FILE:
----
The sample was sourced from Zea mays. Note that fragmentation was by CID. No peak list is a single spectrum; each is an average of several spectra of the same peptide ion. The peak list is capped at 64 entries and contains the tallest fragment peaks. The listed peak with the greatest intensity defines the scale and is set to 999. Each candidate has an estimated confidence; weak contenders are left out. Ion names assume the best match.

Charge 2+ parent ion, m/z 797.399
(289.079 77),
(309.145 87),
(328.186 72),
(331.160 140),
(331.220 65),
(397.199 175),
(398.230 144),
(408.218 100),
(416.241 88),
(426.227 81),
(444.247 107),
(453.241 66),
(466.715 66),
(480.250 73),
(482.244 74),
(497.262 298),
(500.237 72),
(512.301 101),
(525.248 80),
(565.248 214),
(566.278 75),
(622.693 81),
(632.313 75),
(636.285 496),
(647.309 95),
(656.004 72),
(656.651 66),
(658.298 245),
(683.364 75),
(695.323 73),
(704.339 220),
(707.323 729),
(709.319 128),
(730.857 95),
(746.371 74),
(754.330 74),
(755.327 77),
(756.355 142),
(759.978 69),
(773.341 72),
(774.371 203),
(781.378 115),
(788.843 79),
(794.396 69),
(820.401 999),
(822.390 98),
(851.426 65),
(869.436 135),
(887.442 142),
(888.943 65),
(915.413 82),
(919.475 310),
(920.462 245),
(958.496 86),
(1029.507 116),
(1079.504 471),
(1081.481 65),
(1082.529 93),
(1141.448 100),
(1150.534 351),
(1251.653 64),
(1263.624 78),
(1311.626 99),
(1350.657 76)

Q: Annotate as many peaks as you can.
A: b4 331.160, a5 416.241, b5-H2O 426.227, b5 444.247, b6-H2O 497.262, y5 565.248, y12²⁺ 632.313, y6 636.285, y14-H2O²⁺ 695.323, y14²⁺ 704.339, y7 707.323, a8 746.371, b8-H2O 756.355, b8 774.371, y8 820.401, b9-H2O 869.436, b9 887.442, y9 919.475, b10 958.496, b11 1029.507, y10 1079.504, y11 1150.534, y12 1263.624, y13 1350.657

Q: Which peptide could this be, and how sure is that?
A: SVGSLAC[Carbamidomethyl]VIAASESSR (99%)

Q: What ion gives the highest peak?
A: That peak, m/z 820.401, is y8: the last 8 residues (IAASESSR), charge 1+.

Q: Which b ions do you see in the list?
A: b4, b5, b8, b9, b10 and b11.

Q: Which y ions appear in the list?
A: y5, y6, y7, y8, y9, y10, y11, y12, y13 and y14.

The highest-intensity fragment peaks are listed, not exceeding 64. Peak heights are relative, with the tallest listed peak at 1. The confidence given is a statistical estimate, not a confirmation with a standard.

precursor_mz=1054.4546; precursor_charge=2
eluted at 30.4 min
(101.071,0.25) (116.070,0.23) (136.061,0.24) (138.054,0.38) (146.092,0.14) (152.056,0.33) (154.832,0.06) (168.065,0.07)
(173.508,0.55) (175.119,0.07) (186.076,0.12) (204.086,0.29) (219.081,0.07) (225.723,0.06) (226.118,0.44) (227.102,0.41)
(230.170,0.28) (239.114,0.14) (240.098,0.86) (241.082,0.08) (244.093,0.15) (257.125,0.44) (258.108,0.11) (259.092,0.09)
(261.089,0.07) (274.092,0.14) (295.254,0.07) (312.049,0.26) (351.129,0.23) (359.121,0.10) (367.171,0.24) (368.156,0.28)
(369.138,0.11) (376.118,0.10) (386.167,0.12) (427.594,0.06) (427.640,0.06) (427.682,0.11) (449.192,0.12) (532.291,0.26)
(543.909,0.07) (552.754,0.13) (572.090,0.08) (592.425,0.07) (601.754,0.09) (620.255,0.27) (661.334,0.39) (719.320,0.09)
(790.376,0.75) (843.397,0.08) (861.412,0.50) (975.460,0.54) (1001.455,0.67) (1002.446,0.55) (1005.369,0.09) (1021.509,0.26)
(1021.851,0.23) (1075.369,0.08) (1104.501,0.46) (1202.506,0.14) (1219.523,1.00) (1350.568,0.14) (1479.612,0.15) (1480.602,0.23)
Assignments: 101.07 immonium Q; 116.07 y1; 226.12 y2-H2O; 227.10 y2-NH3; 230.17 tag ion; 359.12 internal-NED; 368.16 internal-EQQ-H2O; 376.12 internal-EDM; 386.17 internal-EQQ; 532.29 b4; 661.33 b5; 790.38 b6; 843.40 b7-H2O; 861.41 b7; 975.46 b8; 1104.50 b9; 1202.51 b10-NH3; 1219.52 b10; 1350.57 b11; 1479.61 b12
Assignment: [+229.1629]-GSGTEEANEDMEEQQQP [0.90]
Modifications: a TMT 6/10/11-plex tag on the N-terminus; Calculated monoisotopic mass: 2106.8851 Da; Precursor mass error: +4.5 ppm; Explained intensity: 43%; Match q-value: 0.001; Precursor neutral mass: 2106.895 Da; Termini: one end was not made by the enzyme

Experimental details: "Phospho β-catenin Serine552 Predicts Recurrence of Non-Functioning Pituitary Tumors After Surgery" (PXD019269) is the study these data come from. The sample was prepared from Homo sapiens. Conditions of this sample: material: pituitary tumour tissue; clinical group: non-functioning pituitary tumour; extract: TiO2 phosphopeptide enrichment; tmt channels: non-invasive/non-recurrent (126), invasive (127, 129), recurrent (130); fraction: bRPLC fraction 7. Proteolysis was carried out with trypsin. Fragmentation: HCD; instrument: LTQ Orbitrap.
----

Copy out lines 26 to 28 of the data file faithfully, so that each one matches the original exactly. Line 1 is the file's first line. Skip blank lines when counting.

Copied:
(636.285 496),
(647.309 95),
(656.004 72),